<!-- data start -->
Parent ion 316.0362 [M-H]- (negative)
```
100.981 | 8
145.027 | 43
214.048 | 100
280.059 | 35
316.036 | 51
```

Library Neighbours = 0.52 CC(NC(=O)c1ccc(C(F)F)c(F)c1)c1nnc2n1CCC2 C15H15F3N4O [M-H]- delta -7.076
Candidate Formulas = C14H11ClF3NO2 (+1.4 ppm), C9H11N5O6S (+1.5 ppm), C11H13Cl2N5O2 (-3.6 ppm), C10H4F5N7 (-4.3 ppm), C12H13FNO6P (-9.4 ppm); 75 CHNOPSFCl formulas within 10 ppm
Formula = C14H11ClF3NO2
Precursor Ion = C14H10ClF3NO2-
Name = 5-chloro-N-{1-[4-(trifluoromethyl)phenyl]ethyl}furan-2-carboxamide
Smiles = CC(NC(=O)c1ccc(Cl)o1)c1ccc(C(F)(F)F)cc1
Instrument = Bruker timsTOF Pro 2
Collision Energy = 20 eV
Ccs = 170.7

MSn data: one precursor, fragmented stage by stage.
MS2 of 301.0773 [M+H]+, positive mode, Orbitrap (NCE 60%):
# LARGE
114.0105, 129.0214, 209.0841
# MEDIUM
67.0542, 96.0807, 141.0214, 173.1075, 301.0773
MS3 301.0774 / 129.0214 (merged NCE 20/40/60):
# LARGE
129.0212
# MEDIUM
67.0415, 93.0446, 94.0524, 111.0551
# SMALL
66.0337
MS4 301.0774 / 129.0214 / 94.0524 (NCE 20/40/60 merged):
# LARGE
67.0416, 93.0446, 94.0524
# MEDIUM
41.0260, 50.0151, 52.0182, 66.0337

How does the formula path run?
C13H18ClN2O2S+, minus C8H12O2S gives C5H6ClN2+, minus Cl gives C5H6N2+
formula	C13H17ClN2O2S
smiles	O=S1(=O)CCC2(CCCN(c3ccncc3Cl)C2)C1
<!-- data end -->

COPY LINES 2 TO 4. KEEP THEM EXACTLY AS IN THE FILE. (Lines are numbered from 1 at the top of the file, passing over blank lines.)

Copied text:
```
100.981 | 8
145.027 | 43